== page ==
The “bromance” is not quite back in Army of Two: The Devil’s Cartel, but it’s a nice fit into the cooperative market where recent titles have been lacking. That’s not to say that AoT:TDC is by any means a deep game overflowing with important ideals and messages, but it fills a gap that many miss – that couch-based cooperative experience with a friend that gives them true understanding of teamwork. Set a few years after Army of Two: The 40th Day, The Devil’s Cartel throws players into the midst of an all-out war with members of La Guadaña, a ruthless cartel essentially controlling Mexico. Not necessarily the deepest or most thought provoking narrative, but it serves the purpose for setting the stage at least. It’s an obvious “here’s the setup, here’s the twist, here’s the end” that doesn’t take much to guess, but it’s at least a fun, gun-blazing romp for those interested.
Many players familiar with the franchise will remember the original protagonists, Tyson Rios and Elliot Salem, and will be glad to know they do appear in the game. However, the protagonists the players spend their time as are Alpha and Bravo, two newer agents with the T.W.O organization. EA and Visceral have left their true names out of the equation in an effort to allow players to more easily slip behind the mask and “become” them. While this can be achieved with some of the new implementations like customizable masks and outfits, it’s still tough to do when their personalities and dialogue are set in stone. Alpha is a by-the-books type, following orders to strict detail, whereas Bravo is the brash and emotional type ready to leap down someone’s throat. Sounds awfully familiar, doesn’t it?
Another item Visceral has reworked along the same vein of the characters is their cooperative actions, IE: no more rock-paper-scissors and other goofy moves. It’s not an integral part of the game itself, but it helped create the “bromantic” atmosphere that fueled the first two games and helped players connect a bit more and celebrate (or punish) each other’s actions. Visceral has made comments about this, making room for a more polished and action-oriented cooperative experience. Honestly though, what’s more cooperative than two dudes rocking out and playing air-guitar on a shotgun?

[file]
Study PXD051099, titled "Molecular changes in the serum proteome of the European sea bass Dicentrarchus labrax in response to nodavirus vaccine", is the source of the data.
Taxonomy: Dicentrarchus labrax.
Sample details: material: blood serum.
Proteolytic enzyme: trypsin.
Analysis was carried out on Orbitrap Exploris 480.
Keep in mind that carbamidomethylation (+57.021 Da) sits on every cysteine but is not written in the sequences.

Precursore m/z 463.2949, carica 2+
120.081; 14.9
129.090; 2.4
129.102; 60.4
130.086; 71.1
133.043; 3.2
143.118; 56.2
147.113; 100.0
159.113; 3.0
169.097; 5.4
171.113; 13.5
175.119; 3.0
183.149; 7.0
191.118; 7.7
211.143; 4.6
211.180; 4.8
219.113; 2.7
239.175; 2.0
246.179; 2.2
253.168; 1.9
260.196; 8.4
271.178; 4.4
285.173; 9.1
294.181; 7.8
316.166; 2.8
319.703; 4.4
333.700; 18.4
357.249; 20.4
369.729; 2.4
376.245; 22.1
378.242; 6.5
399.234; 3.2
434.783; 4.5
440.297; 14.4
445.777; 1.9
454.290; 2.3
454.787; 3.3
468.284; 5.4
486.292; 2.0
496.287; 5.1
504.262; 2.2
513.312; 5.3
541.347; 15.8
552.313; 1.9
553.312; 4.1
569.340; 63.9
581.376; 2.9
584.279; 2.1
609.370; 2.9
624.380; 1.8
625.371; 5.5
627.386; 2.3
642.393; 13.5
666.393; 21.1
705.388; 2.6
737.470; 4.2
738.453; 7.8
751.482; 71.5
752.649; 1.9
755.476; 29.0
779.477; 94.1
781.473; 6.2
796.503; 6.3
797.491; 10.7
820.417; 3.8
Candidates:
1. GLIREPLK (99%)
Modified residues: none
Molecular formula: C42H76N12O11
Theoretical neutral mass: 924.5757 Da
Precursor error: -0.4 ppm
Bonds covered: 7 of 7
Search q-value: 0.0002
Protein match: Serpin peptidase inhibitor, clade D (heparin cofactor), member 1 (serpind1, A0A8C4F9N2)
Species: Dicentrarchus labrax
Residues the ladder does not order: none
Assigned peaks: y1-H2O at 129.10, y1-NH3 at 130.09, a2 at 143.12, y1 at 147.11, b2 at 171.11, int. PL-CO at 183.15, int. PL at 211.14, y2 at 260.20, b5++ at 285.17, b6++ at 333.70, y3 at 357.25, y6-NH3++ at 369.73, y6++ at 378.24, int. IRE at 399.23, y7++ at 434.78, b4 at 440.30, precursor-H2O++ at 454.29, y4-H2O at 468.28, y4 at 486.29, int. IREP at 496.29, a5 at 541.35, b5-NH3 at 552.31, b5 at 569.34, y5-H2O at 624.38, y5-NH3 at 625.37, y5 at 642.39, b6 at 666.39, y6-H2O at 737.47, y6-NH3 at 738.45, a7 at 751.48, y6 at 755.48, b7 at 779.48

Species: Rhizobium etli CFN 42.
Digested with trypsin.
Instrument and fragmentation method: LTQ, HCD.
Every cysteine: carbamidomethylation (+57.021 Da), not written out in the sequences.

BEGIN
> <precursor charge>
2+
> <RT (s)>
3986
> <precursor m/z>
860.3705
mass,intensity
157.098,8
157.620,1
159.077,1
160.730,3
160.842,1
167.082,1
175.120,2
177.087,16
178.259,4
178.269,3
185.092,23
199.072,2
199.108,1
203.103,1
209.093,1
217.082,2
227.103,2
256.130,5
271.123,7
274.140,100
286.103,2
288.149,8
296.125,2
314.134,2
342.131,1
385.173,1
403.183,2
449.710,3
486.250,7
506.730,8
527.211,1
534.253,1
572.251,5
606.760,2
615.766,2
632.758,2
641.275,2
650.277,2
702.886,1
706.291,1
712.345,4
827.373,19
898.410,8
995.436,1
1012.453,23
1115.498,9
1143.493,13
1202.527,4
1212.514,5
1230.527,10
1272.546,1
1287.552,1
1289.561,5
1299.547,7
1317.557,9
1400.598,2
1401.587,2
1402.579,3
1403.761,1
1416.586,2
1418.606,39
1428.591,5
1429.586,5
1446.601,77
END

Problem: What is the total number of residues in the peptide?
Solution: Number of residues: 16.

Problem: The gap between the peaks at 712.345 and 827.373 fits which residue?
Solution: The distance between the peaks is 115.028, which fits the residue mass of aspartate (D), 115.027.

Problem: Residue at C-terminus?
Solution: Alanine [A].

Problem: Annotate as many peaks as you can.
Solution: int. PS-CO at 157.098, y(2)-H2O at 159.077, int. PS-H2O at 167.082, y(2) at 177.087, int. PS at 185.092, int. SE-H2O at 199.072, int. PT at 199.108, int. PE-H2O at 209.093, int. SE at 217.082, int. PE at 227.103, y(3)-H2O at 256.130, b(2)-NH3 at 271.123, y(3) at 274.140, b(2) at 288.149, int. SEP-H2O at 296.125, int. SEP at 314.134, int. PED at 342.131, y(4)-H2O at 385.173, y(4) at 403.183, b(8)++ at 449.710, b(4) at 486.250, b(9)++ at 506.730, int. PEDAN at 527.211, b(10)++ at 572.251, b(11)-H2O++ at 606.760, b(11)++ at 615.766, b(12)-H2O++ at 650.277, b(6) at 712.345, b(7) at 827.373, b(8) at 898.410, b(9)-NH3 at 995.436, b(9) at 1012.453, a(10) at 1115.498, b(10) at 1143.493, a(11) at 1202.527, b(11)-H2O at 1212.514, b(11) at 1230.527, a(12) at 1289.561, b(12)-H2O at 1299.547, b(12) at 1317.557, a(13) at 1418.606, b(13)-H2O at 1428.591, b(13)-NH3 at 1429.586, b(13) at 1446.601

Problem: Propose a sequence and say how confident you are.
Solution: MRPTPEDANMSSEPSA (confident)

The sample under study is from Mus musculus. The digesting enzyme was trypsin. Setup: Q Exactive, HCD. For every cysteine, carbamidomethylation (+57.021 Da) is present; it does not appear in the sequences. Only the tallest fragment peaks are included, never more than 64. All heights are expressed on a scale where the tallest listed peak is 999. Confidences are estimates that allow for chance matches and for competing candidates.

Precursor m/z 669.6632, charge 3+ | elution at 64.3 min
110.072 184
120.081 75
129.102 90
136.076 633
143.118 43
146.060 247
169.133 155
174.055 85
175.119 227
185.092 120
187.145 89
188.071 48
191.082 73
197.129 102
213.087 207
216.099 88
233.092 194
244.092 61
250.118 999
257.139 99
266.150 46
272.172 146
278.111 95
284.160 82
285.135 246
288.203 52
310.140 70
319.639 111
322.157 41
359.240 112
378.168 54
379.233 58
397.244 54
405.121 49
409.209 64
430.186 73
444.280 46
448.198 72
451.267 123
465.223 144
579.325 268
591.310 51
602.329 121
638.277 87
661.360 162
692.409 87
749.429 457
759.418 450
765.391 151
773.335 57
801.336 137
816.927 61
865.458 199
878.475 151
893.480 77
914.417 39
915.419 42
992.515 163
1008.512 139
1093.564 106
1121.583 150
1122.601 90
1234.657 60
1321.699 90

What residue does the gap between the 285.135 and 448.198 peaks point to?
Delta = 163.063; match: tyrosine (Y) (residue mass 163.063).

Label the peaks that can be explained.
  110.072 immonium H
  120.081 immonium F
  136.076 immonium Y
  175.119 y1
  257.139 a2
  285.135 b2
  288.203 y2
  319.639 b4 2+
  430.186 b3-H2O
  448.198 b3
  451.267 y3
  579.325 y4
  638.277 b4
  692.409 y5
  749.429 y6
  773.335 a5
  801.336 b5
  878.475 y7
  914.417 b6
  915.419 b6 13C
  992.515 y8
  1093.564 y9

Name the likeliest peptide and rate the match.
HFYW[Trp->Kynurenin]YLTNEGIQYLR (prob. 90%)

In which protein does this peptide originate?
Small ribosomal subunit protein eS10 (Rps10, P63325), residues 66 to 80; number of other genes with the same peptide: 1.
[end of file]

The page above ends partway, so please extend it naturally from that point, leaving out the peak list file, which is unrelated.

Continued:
Speaking of the characters though, it’s important to note that if anyone is planning on tackling the game solo, there will be no choice in characters. Unlike the last two games, single-player will only offer the ability to play as Alpha. While this seems insignificant for some, it can be a potential deal breaker for others. Players become attached to their characters, to the people they walk behind for many miles and take bullets with, and by eliminating the ability to choose who you play as, players are forced on a role they may not agree with. Also, any customization that is done will directly reflect on Alpha, but in the cooperative will mode, it will transfer over to Bravo as well.
Using the fantastic Frostbite 2 Engine players have experienced in other EA titles, it gave them the ability to take the game in some new directions. Primarily a cover based game, Army of Two: The Devil’s Cartel’s new cover system is completely destructible, literally keeping players on their toes to move and dance around firefights by creating a dynamic landscape. Concentrate enough firepower onto enemy cover and they will do the same, though this can create some strange behavior from the enemy AI In some instances, players can expect to see an enemy or two run past them, even under a barrage of gunfire, seeking out new cover behind your position. It’s really bizarre to see them run past in the middle of everything and they don’t always go down immediately, especially on the harder difficulties. The update to the cover system is perhaps the best mechanic in the game, but without some of the “bromance“ flair that made AoT what it was, the game feels like a somewhat generic shooter in many ways.